• worldwidewords.org/qa/qa-giv2.htm There is this, but it is anecdotal.
    – JohnP
    Commented Nov 1, 2013 at 16:02
  • Very interesting. My guess had been for wellie to mean velocity. Wellington boots look plausible. Commented Nov 1, 2013 at 18:02
  • @JohnP: It became commonplace during my childhood, at a time when I was also accustomed to hearing my parents threatening me with things like "I'll give you such a welt!" So the hard blow association seems natural to me. And I really can't see people talking about giving someone a hard kicking or flooring the car accelerator pedal in the context of wearing wellington boots. That sounds about as likely as give it some high-heeled shoes (not exactly the appropriate footwear for the occasion! :) Commented Nov 1, 2013 at 18:18
  • 3
    This expression isn't used in the U.S., as far as I know; but Nigel Rees, A Word in Your Shell-like (2004) says that the phrase "to give something some welly" dates "from the 1970s, in British use." He writes: "'Wellies' is, of course, a common name for waterproof, rubber (Wellington) boots, so perhaps the image is that of booted foot being applied to a spade in some digging task that requires a good deal of effort."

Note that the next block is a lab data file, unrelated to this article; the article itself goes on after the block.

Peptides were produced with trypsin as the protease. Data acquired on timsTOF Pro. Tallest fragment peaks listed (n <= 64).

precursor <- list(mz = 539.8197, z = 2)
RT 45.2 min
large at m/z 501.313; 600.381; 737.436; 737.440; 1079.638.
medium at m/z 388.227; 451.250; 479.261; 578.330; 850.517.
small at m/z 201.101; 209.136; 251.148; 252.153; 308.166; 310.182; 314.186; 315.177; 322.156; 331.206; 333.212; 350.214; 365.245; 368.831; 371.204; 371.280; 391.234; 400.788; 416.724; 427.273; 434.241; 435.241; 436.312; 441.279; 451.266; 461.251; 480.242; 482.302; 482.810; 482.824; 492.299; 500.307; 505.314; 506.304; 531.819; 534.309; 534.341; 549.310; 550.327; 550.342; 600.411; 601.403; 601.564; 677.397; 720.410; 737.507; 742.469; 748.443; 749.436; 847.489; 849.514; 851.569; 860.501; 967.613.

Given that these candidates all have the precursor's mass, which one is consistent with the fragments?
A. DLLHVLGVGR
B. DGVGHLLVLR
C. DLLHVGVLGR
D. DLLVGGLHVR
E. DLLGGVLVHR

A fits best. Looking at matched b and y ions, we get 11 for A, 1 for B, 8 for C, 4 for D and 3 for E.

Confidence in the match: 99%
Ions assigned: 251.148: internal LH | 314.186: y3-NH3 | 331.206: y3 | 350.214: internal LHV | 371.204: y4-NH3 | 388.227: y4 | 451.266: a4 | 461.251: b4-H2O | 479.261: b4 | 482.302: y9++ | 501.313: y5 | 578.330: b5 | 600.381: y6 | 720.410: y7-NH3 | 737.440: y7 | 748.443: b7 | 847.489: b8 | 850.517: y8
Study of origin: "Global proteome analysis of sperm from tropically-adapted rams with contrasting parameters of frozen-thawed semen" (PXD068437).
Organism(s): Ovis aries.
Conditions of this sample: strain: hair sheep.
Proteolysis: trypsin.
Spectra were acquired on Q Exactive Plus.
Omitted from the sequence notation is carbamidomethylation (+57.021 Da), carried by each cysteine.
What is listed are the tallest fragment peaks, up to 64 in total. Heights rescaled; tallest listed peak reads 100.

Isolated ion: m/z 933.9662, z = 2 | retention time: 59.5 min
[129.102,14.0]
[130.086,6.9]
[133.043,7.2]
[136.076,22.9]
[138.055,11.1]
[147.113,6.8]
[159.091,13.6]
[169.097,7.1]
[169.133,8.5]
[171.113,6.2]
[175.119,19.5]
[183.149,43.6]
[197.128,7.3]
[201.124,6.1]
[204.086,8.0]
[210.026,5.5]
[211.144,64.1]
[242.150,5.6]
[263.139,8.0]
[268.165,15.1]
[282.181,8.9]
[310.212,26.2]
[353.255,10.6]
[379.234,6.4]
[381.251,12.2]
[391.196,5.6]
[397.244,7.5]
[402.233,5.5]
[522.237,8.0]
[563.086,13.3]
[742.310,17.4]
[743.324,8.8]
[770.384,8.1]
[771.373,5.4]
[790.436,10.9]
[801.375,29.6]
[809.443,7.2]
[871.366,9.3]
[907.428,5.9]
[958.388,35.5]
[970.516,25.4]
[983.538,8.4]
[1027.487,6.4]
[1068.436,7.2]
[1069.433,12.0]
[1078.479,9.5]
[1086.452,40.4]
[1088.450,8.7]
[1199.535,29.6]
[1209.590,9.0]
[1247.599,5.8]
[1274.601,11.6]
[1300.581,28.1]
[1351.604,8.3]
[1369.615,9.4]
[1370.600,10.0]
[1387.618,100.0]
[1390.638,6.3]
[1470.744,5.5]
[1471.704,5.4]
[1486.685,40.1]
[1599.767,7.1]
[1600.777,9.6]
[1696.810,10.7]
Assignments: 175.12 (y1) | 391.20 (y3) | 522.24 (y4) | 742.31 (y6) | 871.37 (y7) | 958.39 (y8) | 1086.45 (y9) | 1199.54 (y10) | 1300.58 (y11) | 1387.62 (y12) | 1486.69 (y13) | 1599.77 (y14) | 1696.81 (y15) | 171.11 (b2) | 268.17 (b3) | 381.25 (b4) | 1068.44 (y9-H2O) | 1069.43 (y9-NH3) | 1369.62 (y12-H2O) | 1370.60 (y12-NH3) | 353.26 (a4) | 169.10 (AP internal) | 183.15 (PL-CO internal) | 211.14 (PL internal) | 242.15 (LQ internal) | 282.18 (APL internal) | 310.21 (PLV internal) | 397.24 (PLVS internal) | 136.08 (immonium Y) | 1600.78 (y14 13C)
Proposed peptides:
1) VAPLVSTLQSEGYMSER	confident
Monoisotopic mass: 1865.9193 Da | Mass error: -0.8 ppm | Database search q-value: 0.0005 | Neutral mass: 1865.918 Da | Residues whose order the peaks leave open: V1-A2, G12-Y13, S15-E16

– Sven Yargs
    Commented Nov 1, 2013 at 20:24
  • 1
    @Sven: I'm not exactly a "scholar", but Nigel Rees certainly has my endorsement in general. And for all I know, everyone else except me thought (and continues to think) giving it some wellie somehow derives from "Give it some wellington boot!". But I grew up thinking of it as a (new, "cool") derivative of "Give it a welt/belt/thrashing!", and I can't change my past. For me personally, that's the reference I've always intended, regardless of whether it's been/being received as such by others. Commented Nov 2, 2013 at 1:28

Give it some wellie appear in several searches to mean give it some gas or, colloquially in AE, put your foot into it (put your foot down on the gas pedal), step on it (step on the gas pedal).

Wiktionary UK sums it up similarly:

(UK) To increase fuel or power to an engine, as to a car by depressing the gas pedal.

(UK) To apply great physical effort to (something).

Here is a humorous blog on the subject of the origin of give it some welly, which points to the site called World Wide Words (you have to search for yourself it you use the link in the link given by Simms, but I've linked directly to the page). World Wide Words suggests the phrase came about in the 1970's, either in the motor racing world, meaning put your foot down on the accelerator pedal, or in football, meaning put some power into your kick.

  • Give it some gas is part of American English, not British. So is the word gas when used to mean a fuel for motor vehicles, which is called petrol in the UK.
    – Tristan r
    Commented Mar 8, 2014 at 15:45
  • Yes, I wasn't focused on that point, but since you mention it it, Wiktionary UK uses the word "gas". Now I'm wondering who wrote that. I thought going over the the .co.uk domain would bring in some local knowledge and authenticity. Commented Mar 8, 2014 at 16:33